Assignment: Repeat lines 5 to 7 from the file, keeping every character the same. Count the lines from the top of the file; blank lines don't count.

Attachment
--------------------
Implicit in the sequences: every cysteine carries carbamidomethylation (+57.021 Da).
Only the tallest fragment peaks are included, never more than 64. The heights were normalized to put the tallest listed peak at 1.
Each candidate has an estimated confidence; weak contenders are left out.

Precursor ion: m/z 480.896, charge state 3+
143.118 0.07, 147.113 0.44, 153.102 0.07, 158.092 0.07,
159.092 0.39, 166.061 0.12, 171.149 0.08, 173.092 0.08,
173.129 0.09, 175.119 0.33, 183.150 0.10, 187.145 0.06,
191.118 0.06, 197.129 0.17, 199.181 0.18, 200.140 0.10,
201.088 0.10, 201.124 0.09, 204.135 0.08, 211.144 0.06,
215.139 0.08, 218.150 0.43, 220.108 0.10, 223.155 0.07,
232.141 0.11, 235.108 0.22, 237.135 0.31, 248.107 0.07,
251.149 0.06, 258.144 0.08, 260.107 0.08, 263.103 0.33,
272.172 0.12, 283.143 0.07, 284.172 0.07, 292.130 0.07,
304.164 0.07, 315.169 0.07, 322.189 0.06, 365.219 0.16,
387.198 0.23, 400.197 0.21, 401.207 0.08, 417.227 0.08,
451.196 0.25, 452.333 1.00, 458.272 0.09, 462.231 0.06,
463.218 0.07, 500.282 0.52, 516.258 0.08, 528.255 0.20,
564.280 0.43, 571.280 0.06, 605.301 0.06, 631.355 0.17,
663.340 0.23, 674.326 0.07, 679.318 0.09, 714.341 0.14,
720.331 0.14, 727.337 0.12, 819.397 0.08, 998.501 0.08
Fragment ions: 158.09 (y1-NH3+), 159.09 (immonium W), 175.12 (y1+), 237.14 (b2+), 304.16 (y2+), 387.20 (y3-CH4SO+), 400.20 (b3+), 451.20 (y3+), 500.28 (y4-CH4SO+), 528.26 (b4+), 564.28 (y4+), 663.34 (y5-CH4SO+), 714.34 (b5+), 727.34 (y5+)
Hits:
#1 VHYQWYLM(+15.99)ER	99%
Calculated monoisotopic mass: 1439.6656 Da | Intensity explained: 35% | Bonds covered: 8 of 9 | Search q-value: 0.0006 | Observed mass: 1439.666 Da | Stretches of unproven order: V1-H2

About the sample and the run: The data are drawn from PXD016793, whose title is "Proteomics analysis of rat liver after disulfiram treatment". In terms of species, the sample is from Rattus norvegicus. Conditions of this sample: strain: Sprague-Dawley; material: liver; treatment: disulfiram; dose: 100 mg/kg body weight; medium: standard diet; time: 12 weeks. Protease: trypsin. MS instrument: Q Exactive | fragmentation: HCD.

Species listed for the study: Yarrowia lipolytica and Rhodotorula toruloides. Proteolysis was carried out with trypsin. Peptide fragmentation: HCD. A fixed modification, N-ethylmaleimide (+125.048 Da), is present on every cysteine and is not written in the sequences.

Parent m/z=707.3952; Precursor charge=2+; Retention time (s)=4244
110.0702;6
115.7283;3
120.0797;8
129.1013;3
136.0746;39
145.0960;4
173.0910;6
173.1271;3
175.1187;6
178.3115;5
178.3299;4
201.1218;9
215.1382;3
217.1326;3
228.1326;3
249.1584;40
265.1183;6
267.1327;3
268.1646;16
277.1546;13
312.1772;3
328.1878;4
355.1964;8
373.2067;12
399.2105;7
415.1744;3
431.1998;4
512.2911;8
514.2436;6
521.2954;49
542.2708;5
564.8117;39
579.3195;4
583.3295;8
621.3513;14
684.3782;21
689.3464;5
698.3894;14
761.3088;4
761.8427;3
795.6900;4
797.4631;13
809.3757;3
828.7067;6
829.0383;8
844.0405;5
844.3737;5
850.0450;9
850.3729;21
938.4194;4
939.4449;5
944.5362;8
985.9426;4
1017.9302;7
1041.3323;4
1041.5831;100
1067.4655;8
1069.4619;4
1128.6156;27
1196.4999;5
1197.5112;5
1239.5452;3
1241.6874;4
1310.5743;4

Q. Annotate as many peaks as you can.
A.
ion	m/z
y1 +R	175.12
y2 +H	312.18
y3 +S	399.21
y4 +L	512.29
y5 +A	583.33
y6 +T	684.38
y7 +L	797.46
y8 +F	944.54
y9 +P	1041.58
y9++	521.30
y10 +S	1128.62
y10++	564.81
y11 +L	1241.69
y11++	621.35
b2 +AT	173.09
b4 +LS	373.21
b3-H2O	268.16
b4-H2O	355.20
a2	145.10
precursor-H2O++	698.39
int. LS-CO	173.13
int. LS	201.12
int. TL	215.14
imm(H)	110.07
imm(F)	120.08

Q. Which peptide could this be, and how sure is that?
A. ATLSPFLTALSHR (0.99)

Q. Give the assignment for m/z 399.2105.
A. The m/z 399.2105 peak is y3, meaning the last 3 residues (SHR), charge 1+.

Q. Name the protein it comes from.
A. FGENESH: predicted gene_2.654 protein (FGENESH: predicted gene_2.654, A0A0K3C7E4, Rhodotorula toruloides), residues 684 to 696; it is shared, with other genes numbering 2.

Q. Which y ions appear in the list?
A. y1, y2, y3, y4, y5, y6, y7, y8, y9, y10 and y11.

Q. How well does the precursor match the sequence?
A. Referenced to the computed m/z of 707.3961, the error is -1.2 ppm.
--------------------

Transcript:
143.118 0.07, 147.113 0.44, 153.102 0.07, 158.092 0.07,
159.092 0.39, 166.061 0.12, 171.149 0.08, 173.092 0.08,
173.129 0.09, 175.119 0.33, 183.150 0.10, 187.145 0.06,